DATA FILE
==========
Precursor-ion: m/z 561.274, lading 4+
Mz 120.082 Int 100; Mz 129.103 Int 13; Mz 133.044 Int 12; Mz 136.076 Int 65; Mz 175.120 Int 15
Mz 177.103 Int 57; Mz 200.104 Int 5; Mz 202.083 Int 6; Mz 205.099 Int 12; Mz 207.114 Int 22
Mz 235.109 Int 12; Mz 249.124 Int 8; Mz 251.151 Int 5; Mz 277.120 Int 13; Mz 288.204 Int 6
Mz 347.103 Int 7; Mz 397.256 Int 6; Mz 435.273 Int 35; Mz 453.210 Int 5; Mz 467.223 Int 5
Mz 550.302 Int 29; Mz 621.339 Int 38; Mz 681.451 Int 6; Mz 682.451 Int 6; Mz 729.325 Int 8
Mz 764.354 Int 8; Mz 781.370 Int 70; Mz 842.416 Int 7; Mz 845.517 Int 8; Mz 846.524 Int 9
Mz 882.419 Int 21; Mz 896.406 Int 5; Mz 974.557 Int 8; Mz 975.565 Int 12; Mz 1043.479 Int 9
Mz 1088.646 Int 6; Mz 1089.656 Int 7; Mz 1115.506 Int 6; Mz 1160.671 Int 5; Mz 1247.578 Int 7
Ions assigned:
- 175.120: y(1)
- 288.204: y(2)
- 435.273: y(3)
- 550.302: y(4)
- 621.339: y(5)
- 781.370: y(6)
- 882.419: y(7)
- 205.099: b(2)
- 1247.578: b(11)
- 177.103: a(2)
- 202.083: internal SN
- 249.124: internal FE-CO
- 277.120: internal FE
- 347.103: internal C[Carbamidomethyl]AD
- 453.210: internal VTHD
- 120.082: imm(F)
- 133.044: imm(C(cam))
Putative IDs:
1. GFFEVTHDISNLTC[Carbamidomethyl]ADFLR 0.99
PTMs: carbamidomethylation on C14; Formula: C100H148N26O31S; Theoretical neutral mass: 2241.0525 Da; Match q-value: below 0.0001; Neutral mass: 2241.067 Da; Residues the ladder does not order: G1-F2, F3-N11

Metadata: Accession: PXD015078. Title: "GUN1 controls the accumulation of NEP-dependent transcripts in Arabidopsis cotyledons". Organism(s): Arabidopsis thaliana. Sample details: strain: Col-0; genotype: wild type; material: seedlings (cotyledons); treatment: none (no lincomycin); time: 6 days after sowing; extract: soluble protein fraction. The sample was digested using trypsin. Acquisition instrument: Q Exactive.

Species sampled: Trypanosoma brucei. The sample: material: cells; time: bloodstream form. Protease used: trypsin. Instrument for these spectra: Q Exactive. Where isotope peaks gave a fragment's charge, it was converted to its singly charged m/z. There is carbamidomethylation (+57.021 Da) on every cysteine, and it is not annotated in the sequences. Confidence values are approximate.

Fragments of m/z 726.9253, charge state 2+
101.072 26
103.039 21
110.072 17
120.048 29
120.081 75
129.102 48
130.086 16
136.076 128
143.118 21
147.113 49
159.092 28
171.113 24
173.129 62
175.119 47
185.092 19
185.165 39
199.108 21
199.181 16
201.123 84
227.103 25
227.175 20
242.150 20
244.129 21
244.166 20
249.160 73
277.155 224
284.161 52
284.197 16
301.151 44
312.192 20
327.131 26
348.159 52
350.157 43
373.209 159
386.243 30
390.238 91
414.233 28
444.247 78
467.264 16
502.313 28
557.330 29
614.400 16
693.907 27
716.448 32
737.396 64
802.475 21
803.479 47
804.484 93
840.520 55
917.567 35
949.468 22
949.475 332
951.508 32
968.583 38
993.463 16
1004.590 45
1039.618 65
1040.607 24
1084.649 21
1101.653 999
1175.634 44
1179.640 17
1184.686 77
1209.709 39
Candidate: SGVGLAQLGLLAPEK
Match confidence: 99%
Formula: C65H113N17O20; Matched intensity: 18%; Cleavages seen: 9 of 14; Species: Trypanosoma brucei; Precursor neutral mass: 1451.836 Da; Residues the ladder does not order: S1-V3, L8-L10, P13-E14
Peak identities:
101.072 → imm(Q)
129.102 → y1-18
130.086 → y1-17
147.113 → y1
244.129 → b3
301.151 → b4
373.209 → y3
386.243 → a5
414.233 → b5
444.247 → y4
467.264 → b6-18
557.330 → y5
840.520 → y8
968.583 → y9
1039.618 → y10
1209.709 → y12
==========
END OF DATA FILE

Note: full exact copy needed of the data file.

Precursor-ion: m/z 561.274, lading 4+
Mz 120.082 Int 100; Mz 129.103 Int 13; Mz 133.044 Int 12; Mz 136.076 Int 65; Mz 175.120 Int 15
Mz 177.103 Int 57; Mz 200.104 Int 5; Mz 202.083 Int 6; Mz 205.099 Int 12; Mz 207.114 Int 22
Mz 235.109 Int 12; Mz 249.124 Int 8; Mz 251.151 Int 5; Mz 277.120 Int 13; Mz 288.204 Int 6
Mz 347.103 Int 7; Mz 397.256 Int 6; Mz 435.273 Int 35; Mz 453.210 Int 5; Mz 467.223 Int 5
Mz 550.302 Int 29; Mz 621.339 Int 38; Mz 681.451 Int 6; Mz 682.451 Int 6; Mz 729.325 Int 8
Mz 764.354 Int 8; Mz 781.370 Int 70; Mz 842.416 Int 7; Mz 845.517 Int 8; Mz 846.524 Int 9
Mz 882.419 Int 21; Mz 896.406 Int 5; Mz 974.557 Int 8; Mz 975.565 Int 12; Mz 1043.479 Int 9
Mz 1088.646 Int 6; Mz 1089.656 Int 7; Mz 1115.506 Int 6; Mz 1160.671 Int 5; Mz 1247.578 Int 7
Ions assigned:
- 175.120: y(1)
- 288.204: y(2)
- 435.273: y(3)
- 550.302: y(4)
- 621.339: y(5)
- 781.370: y(6)
- 882.419: y(7)
- 205.099: b(2)
- 1247.578: b(11)
- 177.103: a(2)
- 202.083: internal SN
- 249.124: internal FE-CO
- 277.120: internal FE
- 347.103: internal C[Carbamidomethyl]AD
- 453.210: internal VTHD
- 120.082: imm(F)
- 133.044: imm(C(cam))
Putative IDs:
1. GFFEVTHDISNLTC[Carbamidomethyl]ADFLR 0.99
PTMs: carbamidomethylation on C14; Formula: C100H148N26O31S; Theoretical neutral mass: 2241.0525 Da; Match q-value: below 0.0001; Neutral mass: 2241.067 Da; Residues the ladder does not order: G1-F2, F3-N11

Metadata: Accession: PXD015078. Title: "GUN1 controls the accumulation of NEP-dependent transcripts in Arabidopsis cotyledons". Organism(s): Arabidopsis thaliana. Sample details: strain: Col-0; genotype: wild type; material: seedlings (cotyledons); treatment: none (no lincomycin); time: 6 days after sowing; extract: soluble protein fraction. The sample was digested using trypsin. Acquisition instrument: Q Exactive.

Species sampled: Trypanosoma brucei. The sample: material: cells; time: bloodstream form. Protease used: trypsin. Instrument for these spectra: Q Exactive. Where isotope peaks gave a fragment's charge, it was converted to its singly charged m/z. There is carbamidomethylation (+57.021 Da) on every cysteine, and it is not annotated in the sequences. Confidence values are approximate.

Fragments of m/z 726.9253, charge state 2+
101.072 26
103.039 21
110.072 17
120.048 29
120.081 75
129.102 48
130.086 16
136.076 128
143.118 21
147.113 49
159.092 28
171.113 24
173.129 62
175.119 47
185.092 19
185.165 39
199.108 21
199.181 16
201.123 84
227.103 25
227.175 20
242.150 20
244.129 21
244.166 20
249.160 73
277.155 224
284.161 52
284.197 16
301.151 44
312.192 20
327.131 26
348.159 52
350.157 43
373.209 159
386.243 30
390.238 91
414.233 28
444.247 78
467.264 16
502.313 28
557.330 29
614.400 16
693.907 27
716.448 32
737.396 64
802.475 21
803.479 47
804.484 93
840.520 55
917.567 35
949.468 22
949.475 332
951.508 32
968.583 38
993.463 16
1004.590 45
1039.618 65
1040.607 24
1084.649 21
1101.653 999
1175.634 44
1179.640 17
1184.686 77
1209.709 39
Candidate: SGVGLAQLGLLAPEK
Match confidence: 99%
Formula: C65H113N17O20; Matched intensity: 18%; Cleavages seen: 9 of 14; Species: Trypanosoma brucei; Precursor neutral mass: 1451.836 Da; Residues the ladder does not order: S1-V3, L8-L10, P13-E14
Peak identities:
101.072 → imm(Q)
129.102 → y1-18
130.086 → y1-17
147.113 → y1
244.129 → b3
301.151 → b4
373.209 → y3
386.243 → a5
414.233 → b5
444.247 → y4
467.264 → b6-18
557.330 → y5
840.520 → y8
968.583 → y9
1039.618 → y10
1209.709 → y12